not listening attentively

to the noise of aircrafts

not thinking that one day

it will be theirs

I got used to not going out

without my backpack

and to keeping the map of shelters in my head

during the walk

21 times I got lost in time

I lost count of hours

and days

for 21 days I have been getting used

and today 

Mariupol happened

and I don’t know how to get used 

to this emptiness


Translated by Ella Yevtushenko

/ bombardment /

I sniffed a flower

detonated on face


Translated by Yurii Lishchuk

* * *

in this poem I would like to replace

a word “war” to many other words

which are waiting to be pronounced 


to a word “rain”

which is deeply compressed into the cloud

like a sound in the chest


or a trace on the road

deep and fresh like a wound

where are hidden from the wind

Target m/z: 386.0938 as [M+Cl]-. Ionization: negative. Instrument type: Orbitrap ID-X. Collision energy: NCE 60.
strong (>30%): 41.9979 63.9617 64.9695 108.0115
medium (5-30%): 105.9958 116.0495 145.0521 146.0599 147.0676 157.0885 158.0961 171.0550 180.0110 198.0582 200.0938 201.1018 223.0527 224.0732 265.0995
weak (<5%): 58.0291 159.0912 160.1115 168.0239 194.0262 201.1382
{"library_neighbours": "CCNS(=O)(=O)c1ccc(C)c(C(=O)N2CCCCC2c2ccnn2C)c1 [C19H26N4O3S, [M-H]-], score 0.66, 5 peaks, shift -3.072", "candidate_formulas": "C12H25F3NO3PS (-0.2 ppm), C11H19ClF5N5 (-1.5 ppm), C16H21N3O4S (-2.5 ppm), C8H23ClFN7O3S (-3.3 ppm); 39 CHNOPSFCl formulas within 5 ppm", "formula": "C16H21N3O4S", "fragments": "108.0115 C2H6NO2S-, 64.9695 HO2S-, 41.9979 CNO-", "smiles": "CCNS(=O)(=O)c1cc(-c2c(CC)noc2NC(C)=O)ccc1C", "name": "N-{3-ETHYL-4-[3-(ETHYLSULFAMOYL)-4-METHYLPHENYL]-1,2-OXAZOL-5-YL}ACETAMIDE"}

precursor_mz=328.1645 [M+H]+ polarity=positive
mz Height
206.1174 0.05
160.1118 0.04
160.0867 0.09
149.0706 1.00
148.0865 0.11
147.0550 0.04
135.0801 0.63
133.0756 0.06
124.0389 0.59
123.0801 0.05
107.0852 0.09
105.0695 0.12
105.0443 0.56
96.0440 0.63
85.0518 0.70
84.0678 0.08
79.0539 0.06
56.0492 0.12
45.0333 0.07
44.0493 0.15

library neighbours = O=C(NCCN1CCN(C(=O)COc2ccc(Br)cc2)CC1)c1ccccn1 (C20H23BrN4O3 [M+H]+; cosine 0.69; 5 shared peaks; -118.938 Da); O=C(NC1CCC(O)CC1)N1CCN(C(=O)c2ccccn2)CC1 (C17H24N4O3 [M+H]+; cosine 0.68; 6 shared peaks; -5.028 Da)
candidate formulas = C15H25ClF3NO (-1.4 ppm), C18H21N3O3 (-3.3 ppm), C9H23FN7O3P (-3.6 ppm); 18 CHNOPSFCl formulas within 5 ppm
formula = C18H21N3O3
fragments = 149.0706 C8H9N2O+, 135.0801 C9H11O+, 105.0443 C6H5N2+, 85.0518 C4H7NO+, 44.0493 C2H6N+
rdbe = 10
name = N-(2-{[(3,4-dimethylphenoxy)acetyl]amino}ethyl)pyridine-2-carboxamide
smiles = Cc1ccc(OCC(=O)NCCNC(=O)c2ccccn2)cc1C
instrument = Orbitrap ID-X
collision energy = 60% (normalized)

little insects and people


to a word “tree”

which can not get rid of its shadow

so its treat it like a home on his own


to a “gleam”

which first falls on a face

and after a moment disappears again


to a word “love” 

which is stuck in a throat

sharp hard to pronounce


only to one word

which is not letting one’s heart

to be deaf


i would give it to the ground

let it grows in grass in flowers

in forests in rivers in mountains

higher and higher to the sky

like the air grows in the chest

in the inbreath


let this poem

release my body


Translated by Victoria Feshchuk


beloved body of border.  beyond it, an alien sorcery drums with a draining heart


the ethics

of death and emergence; the heat

of language without meaning, that

pushes the pus of cause out of things, as if around a wedged bullet.


intimacy, drowned in us, ahead of us, bows

to the dead


 Translated by R.B. Lemberg